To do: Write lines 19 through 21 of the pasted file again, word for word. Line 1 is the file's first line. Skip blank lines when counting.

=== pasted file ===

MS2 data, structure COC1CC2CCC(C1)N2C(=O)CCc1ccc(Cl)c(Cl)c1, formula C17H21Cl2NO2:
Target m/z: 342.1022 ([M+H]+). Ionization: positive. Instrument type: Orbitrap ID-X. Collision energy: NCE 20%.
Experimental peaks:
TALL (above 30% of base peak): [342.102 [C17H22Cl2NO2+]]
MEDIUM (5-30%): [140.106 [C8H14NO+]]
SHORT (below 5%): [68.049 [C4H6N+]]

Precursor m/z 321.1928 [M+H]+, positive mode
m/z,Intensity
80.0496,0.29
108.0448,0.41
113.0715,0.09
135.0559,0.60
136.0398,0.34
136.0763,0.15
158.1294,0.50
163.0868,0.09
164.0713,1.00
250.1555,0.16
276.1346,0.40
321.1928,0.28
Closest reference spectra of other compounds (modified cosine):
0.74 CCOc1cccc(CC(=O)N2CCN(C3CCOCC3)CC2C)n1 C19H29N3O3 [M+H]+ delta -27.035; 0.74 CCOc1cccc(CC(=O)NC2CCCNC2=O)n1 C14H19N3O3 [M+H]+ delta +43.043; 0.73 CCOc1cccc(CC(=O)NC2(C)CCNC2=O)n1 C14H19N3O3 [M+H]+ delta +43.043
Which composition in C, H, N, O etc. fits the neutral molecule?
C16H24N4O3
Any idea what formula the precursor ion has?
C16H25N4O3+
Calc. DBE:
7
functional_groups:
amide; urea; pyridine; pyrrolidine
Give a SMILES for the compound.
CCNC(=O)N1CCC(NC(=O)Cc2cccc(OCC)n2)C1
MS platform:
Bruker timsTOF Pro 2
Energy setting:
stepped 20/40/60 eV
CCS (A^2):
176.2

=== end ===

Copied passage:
276.1346,0.40
321.1928,0.28
Closest reference spectra of other compounds (modified cosine):